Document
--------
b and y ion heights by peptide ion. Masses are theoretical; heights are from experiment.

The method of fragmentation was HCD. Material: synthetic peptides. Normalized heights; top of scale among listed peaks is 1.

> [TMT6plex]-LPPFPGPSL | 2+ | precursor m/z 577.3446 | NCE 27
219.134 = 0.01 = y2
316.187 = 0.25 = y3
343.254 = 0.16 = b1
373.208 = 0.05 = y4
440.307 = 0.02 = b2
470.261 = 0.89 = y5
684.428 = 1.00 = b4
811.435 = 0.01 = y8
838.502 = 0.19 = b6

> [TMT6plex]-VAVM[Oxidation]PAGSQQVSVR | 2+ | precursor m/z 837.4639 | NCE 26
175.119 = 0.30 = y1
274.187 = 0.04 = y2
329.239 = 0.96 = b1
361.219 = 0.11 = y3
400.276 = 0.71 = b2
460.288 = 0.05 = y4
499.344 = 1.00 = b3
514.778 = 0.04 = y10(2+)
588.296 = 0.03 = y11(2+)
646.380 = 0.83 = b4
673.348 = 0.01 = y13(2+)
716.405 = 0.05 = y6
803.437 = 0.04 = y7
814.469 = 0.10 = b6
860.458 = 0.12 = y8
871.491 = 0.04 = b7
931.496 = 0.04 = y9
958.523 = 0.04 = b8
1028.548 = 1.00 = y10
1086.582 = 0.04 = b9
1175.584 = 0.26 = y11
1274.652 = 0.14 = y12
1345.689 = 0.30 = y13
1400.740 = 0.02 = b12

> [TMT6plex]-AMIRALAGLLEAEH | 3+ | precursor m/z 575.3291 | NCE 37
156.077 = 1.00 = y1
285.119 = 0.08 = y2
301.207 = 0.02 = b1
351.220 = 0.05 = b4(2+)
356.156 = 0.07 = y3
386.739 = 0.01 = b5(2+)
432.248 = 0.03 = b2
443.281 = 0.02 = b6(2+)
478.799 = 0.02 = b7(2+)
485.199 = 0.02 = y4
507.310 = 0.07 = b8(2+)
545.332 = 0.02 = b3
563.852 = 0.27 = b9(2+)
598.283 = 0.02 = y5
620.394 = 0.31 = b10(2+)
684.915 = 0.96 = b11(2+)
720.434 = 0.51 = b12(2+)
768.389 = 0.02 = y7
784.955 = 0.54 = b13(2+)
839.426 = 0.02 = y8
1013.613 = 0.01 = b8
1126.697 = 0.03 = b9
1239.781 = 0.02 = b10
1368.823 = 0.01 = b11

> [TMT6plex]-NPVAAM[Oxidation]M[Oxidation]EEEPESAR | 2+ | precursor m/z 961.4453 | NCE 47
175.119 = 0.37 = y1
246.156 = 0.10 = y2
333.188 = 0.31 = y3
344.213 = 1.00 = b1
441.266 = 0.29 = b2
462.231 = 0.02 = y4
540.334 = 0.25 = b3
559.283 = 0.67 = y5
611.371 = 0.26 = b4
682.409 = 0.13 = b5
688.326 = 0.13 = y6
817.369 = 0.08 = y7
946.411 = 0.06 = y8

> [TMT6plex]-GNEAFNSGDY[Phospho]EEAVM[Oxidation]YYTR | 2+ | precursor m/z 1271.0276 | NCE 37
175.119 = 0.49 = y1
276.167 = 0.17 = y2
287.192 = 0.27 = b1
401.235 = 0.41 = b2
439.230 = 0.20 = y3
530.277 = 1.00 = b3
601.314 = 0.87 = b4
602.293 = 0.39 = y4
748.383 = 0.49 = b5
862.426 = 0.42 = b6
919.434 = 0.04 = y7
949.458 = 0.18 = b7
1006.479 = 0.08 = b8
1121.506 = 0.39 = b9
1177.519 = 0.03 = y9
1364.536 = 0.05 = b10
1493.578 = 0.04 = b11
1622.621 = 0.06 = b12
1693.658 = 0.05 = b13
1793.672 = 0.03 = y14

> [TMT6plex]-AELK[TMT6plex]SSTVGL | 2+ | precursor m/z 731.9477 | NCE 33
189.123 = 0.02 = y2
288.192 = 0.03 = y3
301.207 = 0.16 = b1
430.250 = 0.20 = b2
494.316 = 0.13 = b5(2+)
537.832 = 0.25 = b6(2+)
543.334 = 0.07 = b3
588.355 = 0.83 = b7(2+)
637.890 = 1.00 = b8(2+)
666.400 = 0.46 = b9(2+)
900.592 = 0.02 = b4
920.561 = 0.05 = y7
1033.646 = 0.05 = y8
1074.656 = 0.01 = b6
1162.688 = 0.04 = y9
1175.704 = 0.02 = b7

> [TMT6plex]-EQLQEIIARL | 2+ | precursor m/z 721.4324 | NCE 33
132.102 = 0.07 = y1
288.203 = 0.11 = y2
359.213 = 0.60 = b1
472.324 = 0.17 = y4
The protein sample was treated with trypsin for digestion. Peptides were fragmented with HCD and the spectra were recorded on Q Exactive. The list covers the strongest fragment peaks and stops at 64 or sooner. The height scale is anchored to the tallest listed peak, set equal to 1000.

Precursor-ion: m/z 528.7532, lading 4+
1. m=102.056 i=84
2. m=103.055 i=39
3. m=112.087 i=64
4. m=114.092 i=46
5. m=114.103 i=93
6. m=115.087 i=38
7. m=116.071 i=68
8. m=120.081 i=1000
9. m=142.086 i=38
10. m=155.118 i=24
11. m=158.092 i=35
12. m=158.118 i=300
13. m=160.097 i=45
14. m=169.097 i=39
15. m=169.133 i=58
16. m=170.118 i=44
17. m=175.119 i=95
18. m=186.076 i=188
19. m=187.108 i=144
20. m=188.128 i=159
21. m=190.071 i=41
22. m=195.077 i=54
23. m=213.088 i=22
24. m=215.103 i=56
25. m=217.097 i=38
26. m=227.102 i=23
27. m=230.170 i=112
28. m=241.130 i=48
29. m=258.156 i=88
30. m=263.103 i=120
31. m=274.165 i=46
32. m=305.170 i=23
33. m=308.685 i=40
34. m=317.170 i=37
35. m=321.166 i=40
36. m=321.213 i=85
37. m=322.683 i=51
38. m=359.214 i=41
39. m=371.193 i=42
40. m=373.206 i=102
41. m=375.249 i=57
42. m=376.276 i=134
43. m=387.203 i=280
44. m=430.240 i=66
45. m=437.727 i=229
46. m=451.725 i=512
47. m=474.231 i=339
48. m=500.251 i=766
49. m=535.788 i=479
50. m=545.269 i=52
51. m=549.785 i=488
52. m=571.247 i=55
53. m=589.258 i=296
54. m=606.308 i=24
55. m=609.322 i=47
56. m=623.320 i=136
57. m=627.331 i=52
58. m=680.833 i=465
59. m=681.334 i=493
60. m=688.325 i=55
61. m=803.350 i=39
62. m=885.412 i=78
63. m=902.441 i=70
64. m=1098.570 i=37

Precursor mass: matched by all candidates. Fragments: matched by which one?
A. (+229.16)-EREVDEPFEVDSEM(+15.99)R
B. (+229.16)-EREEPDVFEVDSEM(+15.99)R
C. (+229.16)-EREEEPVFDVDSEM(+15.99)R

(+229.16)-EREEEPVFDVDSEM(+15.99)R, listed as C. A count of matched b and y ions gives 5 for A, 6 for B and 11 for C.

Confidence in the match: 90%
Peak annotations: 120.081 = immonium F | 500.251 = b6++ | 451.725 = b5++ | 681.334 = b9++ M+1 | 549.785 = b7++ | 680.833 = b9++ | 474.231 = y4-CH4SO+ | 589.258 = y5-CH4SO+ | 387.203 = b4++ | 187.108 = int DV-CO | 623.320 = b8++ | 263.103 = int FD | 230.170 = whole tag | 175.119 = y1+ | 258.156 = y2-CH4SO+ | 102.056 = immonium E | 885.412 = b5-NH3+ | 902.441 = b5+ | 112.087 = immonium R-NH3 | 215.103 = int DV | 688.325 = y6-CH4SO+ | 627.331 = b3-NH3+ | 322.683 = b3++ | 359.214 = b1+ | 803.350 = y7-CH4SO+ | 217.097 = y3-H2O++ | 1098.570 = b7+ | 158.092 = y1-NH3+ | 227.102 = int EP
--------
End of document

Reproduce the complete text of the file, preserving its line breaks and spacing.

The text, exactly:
b and y ion heights by peptide ion. Masses are theoretical; heights are from experiment.

The method of fragmentation was HCD. Material: synthetic peptides. Normalized heights; top of scale among listed peaks is 1.

> [TMT6plex]-LPPFPGPSL | 2+ | precursor m/z 577.3446 | NCE 27
219.134 = 0.01 = y2
316.187 = 0.25 = y3
343.254 = 0.16 = b1
373.208 = 0.05 = y4
440.307 = 0.02 = b2
470.261 = 0.89 = y5
684.428 = 1.00 = b4
811.435 = 0.01 = y8
838.502 = 0.19 = b6

> [TMT6plex]-VAVM[Oxidation]PAGSQQVSVR | 2+ | precursor m/z 837.4639 | NCE 26
175.119 = 0.30 = y1
274.187 = 0.04 = y2
329.239 = 0.96 = b1
361.219 = 0.11 = y3
400.276 = 0.71 = b2
460.288 = 0.05 = y4
499.344 = 1.00 = b3
514.778 = 0.04 = y10(2+)
588.296 = 0.03 = y11(2+)
646.380 = 0.83 = b4
673.348 = 0.01 = y13(2+)
716.405 = 0.05 = y6
803.437 = 0.04 = y7
814.469 = 0.10 = b6
860.458 = 0.12 = y8
871.491 = 0.04 = b7
931.496 = 0.04 = y9
958.523 = 0.04 = b8
1028.548 = 1.00 = y10
1086.582 = 0.04 = b9
1175.584 = 0.26 = y11
1274.652 = 0.14 = y12
1345.689 = 0.30 = y13
1400.740 = 0.02 = b12

> [TMT6plex]-AMIRALAGLLEAEH | 3+ | precursor m/z 575.3291 | NCE 37
156.077 = 1.00 = y1
285.119 = 0.08 = y2
301.207 = 0.02 = b1
351.220 = 0.05 = b4(2+)
356.156 = 0.07 = y3
386.739 = 0.01 = b5(2+)
432.248 = 0.03 = b2
443.281 = 0.02 = b6(2+)
478.799 = 0.02 = b7(2+)
485.199 = 0.02 = y4
507.310 = 0.07 = b8(2+)
545.332 = 0.02 = b3
563.852 = 0.27 = b9(2+)
598.283 = 0.02 = y5
620.394 = 0.31 = b10(2+)
684.915 = 0.96 = b11(2+)
720.434 = 0.51 = b12(2+)
768.389 = 0.02 = y7
784.955 = 0.54 = b13(2+)
839.426 = 0.02 = y8
1013.613 = 0.01 = b8
1126.697 = 0.03 = b9
1239.781 = 0.02 = b10
1368.823 = 0.01 = b11

> [TMT6plex]-NPVAAM[Oxidation]M[Oxidation]EEEPESAR | 2+ | precursor m/z 961.4453 | NCE 47
175.119 = 0.37 = y1
246.156 = 0.10 = y2
333.188 = 0.31 = y3
344.213 = 1.00 = b1
441.266 = 0.29 = b2
462.231 = 0.02 = y4
540.334 = 0.25 = b3
559.283 = 0.67 = y5
611.371 = 0.26 = b4
682.409 = 0.13 = b5
688.326 = 0.13 = y6
817.369 = 0.08 = y7
946.411 = 0.06 = y8

> [TMT6plex]-GNEAFNSGDY[Phospho]EEAVM[Oxidation]YYTR | 2+ | precursor m/z 1271.0276 | NCE 37
175.119 = 0.49 = y1
276.167 = 0.17 = y2
287.192 = 0.27 = b1
401.235 = 0.41 = b2
439.230 = 0.20 = y3
530.277 = 1.00 = b3
601.314 = 0.87 = b4
602.293 = 0.39 = y4
748.383 = 0.49 = b5
862.426 = 0.42 = b6
919.434 = 0.04 = y7
949.458 = 0.18 = b7
1006.479 = 0.08 = b8
1121.506 = 0.39 = b9
1177.519 = 0.03 = y9
1364.536 = 0.05 = b10
1493.578 = 0.04 = b11
1622.621 = 0.06 = b12
1693.658 = 0.05 = b13
1793.672 = 0.03 = y14

> [TMT6plex]-AELK[TMT6plex]SSTVGL | 2+ | precursor m/z 731.9477 | NCE 33
189.123 = 0.02 = y2
288.192 = 0.03 = y3
301.207 = 0.16 = b1
430.250 = 0.20 = b2
494.316 = 0.13 = b5(2+)
537.832 = 0.25 = b6(2+)
543.334 = 0.07 = b3
588.355 = 0.83 = b7(2+)
637.890 = 1.00 = b8(2+)
666.400 = 0.46 = b9(2+)
900.592 = 0.02 = b4
920.561 = 0.05 = y7
1033.646 = 0.05 = y8
1074.656 = 0.01 = b6
1162.688 = 0.04 = y9
1175.704 = 0.02 = b7

> [TMT6plex]-EQLQEIIARL | 2+ | precursor m/z 721.4324 | NCE 33
132.102 = 0.07 = y1
288.203 = 0.11 = y2
359.213 = 0.60 = b1
472.324 = 0.17 = y4
The protein sample was treated with trypsin for digestion. Peptides were fragmented with HCD and the spectra were recorded on Q Exactive. The list covers the strongest fragment peaks and stops at 64 or sooner. The height scale is anchored to the tallest listed peak, set equal to 1000.

Precursor-ion: m/z 528.7532, lading 4+
1. m=102.056 i=84
2. m=103.055 i=39
3. m=112.087 i=64
4. m=114.092 i=46
5. m=114.103 i=93
6. m=115.087 i=38
7. m=116.071 i=68
8. m=120.081 i=1000
9. m=142.086 i=38
10. m=155.118 i=24
11. m=158.092 i=35
12. m=158.118 i=300
13. m=160.097 i=45
14. m=169.097 i=39
15. m=169.133 i=58
16. m=170.118 i=44
17. m=175.119 i=95
18. m=186.076 i=188
19. m=187.108 i=144
20. m=188.128 i=159
21. m=190.071 i=41
22. m=195.077 i=54
23. m=213.088 i=22
24. m=215.103 i=56
25. m=217.097 i=38
26. m=227.102 i=23
27. m=230.170 i=112
28. m=241.130 i=48
29. m=258.156 i=88
30. m=263.103 i=120
31. m=274.165 i=46
32. m=305.170 i=23
33. m=308.685 i=40
34. m=317.170 i=37
35. m=321.166 i=40
36. m=321.213 i=85
37. m=322.683 i=51
38. m=359.214 i=41
39. m=371.193 i=42
40. m=373.206 i=102
41. m=375.249 i=57
42. m=376.276 i=134
43. m=387.203 i=280
44. m=430.240 i=66
45. m=437.727 i=229
46. m=451.725 i=512
47. m=474.231 i=339
48. m=500.251 i=766
49. m=535.788 i=479
50. m=545.269 i=52
51. m=549.785 i=488
52. m=571.247 i=55
53. m=589.258 i=296
54. m=606.308 i=24
55. m=609.322 i=47
56. m=623.320 i=136
57. m=627.331 i=52
58. m=680.833 i=465
59. m=681.334 i=493
60. m=688.325 i=55
61. m=803.350 i=39
62. m=885.412 i=78
63. m=902.441 i=70
64. m=1098.570 i=37

Precursor mass: matched by all candidates. Fragments: matched by which one?
A. (+229.16)-EREVDEPFEVDSEM(+15.99)R
B. (+229.16)-EREEPDVFEVDSEM(+15.99)R
C. (+229.16)-EREEEPVFDVDSEM(+15.99)R

(+229.16)-EREEEPVFDVDSEM(+15.99)R, listed as C. A count of matched b and y ions gives 5 for A, 6 for B and 11 for C.

Confidence in the match: 90%
Peak annotations: 120.081 = immonium F | 500.251 = b6++ | 451.725 = b5++ | 681.334 = b9++ M+1 | 549.785 = b7++ | 680.833 = b9++ | 474.231 = y4-CH4SO+ | 589.258 = y5-CH4SO+ | 387.203 = b4++ | 187.108 = int DV-CO | 623.320 = b8++ | 263.103 = int FD | 230.170 = whole tag | 175.119 = y1+ | 258.156 = y2-CH4SO+ | 102.056 = immonium E | 885.412 = b5-NH3+ | 902.441 = b5+ | 112.087 = immonium R-NH3 | 215.103 = int DV | 688.325 = y6-CH4SO+ | 627.331 = b3-NH3+ | 322.683 = b3++ | 359.214 = b1+ | 803.350 = y7-CH4SO+ | 217.097 = y3-H2O++ | 1098.570 = b7+ | 158.092 = y1-NH3+ | 227.102 = int EP